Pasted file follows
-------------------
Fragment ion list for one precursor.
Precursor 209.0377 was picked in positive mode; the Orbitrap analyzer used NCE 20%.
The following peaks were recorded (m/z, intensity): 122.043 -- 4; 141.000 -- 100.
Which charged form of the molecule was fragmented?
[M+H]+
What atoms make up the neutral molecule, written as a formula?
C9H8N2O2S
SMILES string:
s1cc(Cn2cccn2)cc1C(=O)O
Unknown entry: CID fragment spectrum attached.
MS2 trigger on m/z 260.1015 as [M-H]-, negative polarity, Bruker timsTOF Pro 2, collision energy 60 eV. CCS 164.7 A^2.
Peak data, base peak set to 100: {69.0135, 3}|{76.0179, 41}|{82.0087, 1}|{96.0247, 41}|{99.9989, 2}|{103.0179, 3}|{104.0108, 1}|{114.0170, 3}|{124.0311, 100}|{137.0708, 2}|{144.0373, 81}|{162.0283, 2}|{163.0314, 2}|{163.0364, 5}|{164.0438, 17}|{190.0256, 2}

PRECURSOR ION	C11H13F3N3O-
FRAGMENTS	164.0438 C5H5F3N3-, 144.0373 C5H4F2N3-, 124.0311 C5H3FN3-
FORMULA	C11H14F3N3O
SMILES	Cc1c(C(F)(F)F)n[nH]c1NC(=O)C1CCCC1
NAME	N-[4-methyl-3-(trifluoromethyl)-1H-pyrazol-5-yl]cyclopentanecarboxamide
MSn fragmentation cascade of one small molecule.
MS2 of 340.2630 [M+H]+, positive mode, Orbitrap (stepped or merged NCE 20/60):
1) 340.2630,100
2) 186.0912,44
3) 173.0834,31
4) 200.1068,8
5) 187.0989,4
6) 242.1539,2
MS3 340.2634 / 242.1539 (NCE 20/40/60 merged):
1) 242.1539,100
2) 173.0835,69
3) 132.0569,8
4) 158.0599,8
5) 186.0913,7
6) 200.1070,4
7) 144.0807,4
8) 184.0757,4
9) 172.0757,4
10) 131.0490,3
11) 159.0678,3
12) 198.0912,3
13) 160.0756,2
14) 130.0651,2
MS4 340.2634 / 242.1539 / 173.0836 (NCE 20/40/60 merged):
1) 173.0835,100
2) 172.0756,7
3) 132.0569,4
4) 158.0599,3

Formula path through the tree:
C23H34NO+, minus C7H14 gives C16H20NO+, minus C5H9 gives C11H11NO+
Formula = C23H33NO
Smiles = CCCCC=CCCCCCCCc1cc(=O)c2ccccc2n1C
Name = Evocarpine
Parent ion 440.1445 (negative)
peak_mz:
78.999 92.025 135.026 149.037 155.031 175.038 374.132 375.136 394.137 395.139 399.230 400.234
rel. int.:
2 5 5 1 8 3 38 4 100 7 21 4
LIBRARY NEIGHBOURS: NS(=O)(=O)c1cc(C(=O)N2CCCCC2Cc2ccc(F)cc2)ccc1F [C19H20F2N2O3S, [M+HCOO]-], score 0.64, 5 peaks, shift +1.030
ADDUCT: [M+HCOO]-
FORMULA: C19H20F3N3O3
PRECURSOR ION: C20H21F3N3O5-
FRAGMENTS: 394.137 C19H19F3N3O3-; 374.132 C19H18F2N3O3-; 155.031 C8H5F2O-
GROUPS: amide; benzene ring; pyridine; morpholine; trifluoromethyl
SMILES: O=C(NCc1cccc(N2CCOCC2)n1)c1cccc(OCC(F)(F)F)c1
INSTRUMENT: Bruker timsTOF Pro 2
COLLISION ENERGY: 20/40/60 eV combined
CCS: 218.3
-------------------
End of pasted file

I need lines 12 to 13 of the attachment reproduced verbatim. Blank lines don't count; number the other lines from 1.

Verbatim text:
Peak data, base peak set to 100: {69.0135, 3}|{76.0179, 41}|{82.0087, 1}|{96.0247, 41}|{99.9989, 2}|{103.0179, 3}|{104.0108, 1}|{114.0170, 3}|{124.0311, 100}|{137.0708, 2}|{144.0373, 81}|{162.0283, 2}|{163.0314, 2}|{163.0364, 5}|{164.0438, 17}|{190.0256, 2}

PRECURSOR ION	C11H13F3N3O-